Individual main reasons for usage (open-ended questions; categories defined afterwards by IGB and TVV: enabling or facilitating specific activity; reduction of pain, fatigue, swelling or compensation for reduced strength; joint protection; recommendation by physician, rheumatologist or health professional)
Individual main reasons for non-usage (open-ended questions; categories defined afterwards by IGB and TVV: no impairment and/or activity limitation related to device; negative evaluation of device, e.g. did not met expectations, not easy to use, dislike the appearance, lack of fit or comfort; other (having impairment and/or activity limitation but not having reached that stage yet; others peoples’ negative opinion; or other impairment or activity limitation not related to device).
Patients could provide more than one activity or reason. Any discrepancies with respect to the categorisation of reasons for usage or non-usage by IGB and TVV were solved by consensus.
Questionnaire and clinical assessment
Sociodemographic variables included age (years), gender, educational level (categorised as low: up to and including lower technical and vocational training; medium: up to and including secondary technical and vocational training; high: up to and including higher technical and vocational training and university) and status of living (living alone or with partner or children).
Disease duration (years) and current use of DMARDS and oral corticosteroids were registered. Comorbidity was assessed using a part of the Dutch Arthritis Impact Measurement Scale II , and categorised into two groups: no comorbid conditions and one or more comorbid conditions.
General disease activity was assessed by means of the Modified Disease Activity Score (DAS28 ), using the ESR, the 28-joint count and the patients’ global assessment of disease activity, measured on a horizontal visual analogue scale (VAS, range 0–100 mm).
The DAS28 was calculated by the following formula: 0.56√(tender joints) + 0.28√(swollen joints) + 0.70 ln(ESR) + 0.014 (VAS patients’ global assessment of disease activity).
Measures of general pain and fatigue included a horizontal VAS, range 0–100 mm. The left anchors were no pain and no fatigue and the right anchors unbearable pain and severe fatigue, respectively.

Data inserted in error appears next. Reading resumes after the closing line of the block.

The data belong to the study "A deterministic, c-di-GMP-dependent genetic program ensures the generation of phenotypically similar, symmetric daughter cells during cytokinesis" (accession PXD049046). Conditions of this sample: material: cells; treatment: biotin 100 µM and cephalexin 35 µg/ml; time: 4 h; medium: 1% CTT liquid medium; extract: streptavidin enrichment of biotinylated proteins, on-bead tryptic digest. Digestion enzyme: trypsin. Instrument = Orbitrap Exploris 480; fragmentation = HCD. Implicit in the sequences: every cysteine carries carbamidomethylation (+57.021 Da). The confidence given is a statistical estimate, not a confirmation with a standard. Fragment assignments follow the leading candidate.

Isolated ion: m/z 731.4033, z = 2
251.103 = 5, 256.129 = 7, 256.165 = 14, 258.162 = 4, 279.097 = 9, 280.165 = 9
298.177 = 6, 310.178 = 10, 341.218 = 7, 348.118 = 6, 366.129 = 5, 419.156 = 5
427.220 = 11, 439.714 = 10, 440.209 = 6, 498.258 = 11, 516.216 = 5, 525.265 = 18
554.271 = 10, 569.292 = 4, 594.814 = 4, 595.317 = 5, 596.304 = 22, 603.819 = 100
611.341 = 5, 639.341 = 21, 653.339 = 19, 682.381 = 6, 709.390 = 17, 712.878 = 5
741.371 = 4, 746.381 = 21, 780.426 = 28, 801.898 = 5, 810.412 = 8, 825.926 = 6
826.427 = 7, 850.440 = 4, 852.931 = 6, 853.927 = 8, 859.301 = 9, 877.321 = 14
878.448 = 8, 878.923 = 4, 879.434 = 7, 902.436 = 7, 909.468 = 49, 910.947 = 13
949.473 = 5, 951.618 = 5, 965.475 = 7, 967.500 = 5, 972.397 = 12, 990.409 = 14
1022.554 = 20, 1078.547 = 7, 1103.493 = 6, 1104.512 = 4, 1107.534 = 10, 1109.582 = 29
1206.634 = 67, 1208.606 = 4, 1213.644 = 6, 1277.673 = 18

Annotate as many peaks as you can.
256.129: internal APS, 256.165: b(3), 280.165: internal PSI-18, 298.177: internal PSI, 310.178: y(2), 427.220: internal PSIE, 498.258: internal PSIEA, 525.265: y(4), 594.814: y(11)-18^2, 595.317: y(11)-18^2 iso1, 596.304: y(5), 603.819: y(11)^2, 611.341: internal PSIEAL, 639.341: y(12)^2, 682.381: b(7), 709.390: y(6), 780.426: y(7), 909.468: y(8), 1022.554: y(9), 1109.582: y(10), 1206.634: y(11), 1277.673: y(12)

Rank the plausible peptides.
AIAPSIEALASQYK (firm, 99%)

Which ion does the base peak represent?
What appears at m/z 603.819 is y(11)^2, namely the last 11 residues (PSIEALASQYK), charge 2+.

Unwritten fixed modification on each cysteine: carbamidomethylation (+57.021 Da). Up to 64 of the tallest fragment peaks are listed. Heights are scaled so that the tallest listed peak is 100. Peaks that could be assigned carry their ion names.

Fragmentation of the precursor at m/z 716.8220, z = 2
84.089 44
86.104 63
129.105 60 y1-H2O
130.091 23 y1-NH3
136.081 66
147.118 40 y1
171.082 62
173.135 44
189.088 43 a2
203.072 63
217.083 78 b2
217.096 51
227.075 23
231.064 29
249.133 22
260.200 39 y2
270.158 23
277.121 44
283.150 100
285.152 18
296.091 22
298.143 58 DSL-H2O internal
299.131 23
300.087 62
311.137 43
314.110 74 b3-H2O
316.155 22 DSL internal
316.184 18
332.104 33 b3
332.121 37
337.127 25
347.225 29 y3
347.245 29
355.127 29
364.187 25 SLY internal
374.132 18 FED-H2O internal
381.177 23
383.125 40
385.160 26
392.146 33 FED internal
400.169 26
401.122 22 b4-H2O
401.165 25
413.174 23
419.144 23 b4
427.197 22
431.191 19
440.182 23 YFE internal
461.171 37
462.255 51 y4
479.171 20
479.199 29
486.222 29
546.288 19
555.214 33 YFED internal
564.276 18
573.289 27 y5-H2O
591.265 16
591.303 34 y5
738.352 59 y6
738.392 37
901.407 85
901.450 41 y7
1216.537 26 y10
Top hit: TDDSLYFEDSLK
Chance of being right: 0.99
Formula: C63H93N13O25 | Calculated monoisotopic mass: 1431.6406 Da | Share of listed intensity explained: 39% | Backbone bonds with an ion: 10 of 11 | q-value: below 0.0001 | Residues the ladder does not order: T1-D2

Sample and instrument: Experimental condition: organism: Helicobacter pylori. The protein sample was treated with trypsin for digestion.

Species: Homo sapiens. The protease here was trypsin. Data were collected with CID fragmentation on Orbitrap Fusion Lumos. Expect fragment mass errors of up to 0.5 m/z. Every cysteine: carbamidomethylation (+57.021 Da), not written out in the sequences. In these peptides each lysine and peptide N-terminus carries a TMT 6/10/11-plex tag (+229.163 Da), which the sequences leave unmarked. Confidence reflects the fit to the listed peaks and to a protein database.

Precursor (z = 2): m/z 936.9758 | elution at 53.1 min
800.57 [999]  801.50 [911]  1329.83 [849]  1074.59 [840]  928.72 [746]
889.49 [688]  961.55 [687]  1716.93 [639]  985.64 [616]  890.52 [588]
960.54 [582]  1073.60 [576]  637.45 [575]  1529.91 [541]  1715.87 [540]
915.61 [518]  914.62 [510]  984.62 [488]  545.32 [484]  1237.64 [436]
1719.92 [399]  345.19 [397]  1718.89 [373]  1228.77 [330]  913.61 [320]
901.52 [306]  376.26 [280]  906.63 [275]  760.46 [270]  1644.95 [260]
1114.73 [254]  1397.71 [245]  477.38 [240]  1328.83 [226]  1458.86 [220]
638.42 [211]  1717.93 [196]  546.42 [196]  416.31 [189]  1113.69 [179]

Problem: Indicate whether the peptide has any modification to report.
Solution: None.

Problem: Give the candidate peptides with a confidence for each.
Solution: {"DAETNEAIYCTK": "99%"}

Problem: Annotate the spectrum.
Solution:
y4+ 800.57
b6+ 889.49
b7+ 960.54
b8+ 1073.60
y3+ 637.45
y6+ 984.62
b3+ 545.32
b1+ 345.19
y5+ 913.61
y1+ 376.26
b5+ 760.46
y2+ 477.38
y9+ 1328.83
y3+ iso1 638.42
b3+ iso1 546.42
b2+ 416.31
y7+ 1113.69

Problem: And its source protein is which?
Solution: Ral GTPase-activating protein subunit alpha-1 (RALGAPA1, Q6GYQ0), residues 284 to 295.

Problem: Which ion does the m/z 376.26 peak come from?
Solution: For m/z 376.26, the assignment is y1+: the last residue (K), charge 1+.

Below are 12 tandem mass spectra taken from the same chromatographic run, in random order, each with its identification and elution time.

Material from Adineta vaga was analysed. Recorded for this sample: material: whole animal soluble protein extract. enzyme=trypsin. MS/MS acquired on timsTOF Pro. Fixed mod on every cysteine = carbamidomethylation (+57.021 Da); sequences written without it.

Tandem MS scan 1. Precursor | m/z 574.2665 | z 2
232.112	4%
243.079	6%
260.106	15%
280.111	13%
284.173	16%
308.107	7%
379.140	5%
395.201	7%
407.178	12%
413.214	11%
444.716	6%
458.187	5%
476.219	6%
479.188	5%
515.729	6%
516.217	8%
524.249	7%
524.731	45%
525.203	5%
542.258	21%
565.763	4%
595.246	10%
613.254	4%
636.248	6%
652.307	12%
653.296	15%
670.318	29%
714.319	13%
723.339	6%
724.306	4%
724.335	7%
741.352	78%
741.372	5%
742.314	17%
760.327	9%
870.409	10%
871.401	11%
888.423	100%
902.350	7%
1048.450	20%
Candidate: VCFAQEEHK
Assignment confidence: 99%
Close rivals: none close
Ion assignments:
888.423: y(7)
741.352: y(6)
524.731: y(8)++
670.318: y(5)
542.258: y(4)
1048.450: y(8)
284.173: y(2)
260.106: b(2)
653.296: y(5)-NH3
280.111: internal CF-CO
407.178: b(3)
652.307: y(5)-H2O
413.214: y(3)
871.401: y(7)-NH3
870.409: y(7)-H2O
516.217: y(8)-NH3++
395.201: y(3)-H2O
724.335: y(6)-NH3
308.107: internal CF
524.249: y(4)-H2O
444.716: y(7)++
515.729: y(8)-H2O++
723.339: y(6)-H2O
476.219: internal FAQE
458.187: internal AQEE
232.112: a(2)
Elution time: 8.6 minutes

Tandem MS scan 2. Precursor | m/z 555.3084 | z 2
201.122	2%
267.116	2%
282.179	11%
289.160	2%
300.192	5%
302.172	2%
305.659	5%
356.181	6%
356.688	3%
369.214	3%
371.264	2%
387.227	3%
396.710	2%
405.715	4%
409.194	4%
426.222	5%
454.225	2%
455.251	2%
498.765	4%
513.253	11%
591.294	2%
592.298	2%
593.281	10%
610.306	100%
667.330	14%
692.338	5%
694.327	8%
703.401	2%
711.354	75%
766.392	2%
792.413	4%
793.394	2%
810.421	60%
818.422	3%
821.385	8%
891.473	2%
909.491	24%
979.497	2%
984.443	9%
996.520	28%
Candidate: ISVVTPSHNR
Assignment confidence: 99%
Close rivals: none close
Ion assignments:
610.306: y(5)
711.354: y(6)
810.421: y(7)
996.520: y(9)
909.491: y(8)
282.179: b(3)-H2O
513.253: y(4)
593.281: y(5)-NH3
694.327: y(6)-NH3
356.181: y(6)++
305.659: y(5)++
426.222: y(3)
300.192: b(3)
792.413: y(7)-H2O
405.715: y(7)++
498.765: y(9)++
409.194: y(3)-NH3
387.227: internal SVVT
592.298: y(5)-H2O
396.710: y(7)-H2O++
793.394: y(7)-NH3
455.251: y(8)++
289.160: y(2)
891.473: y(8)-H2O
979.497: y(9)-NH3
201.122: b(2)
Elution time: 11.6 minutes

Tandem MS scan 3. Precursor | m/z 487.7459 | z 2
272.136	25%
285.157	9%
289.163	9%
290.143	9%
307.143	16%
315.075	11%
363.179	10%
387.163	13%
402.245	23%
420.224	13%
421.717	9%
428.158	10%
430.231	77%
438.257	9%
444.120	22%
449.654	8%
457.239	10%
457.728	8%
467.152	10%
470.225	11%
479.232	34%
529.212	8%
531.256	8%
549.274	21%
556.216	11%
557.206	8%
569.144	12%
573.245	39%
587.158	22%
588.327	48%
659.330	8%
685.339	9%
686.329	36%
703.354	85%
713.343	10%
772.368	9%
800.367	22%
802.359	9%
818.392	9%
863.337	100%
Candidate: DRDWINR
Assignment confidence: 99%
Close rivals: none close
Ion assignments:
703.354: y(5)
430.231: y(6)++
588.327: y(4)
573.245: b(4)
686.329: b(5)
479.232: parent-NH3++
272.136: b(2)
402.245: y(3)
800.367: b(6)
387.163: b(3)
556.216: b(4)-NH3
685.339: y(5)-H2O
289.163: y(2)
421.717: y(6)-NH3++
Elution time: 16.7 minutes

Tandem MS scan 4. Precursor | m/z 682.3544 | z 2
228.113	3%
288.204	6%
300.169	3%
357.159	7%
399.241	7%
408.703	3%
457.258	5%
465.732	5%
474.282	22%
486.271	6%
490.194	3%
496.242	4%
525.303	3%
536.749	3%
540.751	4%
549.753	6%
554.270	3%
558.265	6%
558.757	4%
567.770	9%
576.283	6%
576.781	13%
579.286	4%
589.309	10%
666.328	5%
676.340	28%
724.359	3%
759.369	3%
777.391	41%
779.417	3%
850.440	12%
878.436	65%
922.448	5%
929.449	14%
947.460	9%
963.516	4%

Physical and mental functioning
A validated Dutch version of the RAND 36-item Health Survey (RAND-36 ) was used. The RAND-36 contains eight subscales for: physical functioning, social functioning, role limitations (physical problem), role limitations (emotional problem), mental health, vitality, pain and general health perception. Each scale generates a score from 0 to 100, with higher scores indicating better health. The RAND-36 was converted to two summary scales: the physical and mental component summary scales.
Coping strategies were assessed by the “coping with rheumatic stressors” questionnaire , an arthritis-specific coping questionnaire which measures eight coping strategies directed at the most important chronic stressors of inflammatory rheumatic disease: pain, limitations and dependency. Our study included the measurement of five coping styles related to pain (decreasing activities: eight items), limitations (pacing: ten items, creative solution seeking: eight items) and dependence (accepting: six items, taking others into account: seven items). For each item, patients reported how often they made use of that particular coping strategy (1 = seldom or never, 2 = sometimes, 3 = often, 4 = very often). The scores were summed up per coping strategy to give a coping strategy score. Higher scores indicate more frequent use of that specific coping strategy.
All patients who possessed a device were asked to score their satisfaction with different aspects of that specific device by filling in the D-Quest (Dutch version of the Quebec User Evaluation of Satisfaction with assistive Technology ). This questionnaire comprises eight aspects relating to the assistive device (ease of use, effectiveness, comfort, adjustments, weight, durability, dimensions, safety), four aspects relating to the process of providing the assistive devices (service delivery, repairs and servicing, professional services, follow-up services), a general score for satisfaction with the device and a general score for satisfaction with the process of prescription and delivery. Each dimension is scored on five-point scale ranging from 1 ‘not satisfied at all’ to 5 ‘very satisfied’.
All answers were categorised afterwards in ‘satisfied’ (4 = satisfied and 5 = very satisfied) ‘not satisfied’ (1 = not satisfied at all, 2 = not satisfied and 3 = not satisfied–satisfied).